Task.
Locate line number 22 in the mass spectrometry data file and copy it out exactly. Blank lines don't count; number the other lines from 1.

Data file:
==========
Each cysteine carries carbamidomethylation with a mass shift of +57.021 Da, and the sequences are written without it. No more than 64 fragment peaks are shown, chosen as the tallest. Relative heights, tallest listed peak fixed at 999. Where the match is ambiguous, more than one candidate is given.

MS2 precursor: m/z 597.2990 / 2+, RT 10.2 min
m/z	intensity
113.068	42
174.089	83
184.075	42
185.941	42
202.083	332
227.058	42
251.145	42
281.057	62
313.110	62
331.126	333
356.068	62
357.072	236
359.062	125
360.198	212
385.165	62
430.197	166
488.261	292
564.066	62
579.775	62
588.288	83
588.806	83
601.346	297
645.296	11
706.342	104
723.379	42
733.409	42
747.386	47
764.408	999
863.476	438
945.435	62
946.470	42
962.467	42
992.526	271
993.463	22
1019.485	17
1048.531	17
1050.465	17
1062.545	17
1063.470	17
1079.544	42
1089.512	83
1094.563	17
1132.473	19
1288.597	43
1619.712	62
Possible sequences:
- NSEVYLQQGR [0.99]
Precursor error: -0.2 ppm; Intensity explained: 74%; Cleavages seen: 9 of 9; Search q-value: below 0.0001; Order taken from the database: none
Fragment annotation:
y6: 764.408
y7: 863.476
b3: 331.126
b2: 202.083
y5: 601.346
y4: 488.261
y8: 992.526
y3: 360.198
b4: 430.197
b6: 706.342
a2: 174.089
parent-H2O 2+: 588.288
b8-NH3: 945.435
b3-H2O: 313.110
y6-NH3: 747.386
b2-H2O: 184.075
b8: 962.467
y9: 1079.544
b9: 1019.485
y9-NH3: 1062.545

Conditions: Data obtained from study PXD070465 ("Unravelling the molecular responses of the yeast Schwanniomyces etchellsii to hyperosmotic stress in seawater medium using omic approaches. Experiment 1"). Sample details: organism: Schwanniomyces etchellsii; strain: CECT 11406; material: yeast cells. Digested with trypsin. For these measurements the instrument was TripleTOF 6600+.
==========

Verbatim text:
579.775	62